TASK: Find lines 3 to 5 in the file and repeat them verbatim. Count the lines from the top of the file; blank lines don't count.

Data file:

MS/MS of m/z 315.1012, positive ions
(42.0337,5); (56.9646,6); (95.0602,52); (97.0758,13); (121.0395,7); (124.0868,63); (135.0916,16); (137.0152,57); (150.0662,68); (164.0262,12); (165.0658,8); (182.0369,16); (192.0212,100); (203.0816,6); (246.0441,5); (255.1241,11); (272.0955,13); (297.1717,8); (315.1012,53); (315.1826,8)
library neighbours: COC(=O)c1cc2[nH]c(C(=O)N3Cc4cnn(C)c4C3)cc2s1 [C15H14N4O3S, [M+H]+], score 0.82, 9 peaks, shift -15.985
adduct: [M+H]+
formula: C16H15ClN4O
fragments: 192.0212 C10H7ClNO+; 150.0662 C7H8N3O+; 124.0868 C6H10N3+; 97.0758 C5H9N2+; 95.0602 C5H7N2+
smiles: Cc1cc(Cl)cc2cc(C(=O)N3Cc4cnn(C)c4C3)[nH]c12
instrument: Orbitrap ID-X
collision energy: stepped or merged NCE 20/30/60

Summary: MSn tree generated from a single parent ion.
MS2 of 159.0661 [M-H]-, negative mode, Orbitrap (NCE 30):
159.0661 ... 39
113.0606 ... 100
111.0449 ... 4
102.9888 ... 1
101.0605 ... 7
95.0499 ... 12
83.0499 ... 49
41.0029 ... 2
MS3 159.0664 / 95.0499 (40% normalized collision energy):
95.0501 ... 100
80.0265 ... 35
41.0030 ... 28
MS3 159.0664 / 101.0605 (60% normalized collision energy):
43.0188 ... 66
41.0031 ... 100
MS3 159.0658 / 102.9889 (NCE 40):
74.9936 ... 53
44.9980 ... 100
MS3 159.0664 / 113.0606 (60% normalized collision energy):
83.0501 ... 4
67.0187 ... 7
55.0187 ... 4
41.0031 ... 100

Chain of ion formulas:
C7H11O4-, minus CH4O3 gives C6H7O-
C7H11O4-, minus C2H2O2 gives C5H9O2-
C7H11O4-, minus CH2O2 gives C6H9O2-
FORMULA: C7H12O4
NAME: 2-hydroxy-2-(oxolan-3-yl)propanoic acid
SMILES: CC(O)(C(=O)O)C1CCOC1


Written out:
library neighbours: COC(=O)c1cc2[nH]c(C(=O)N3Cc4cnn(C)c4C3)cc2s1 [C15H14N4O3S, [M+H]+], score 0.82, 9 peaks, shift -15.985
adduct: [M+H]+
formula: C16H15ClN4O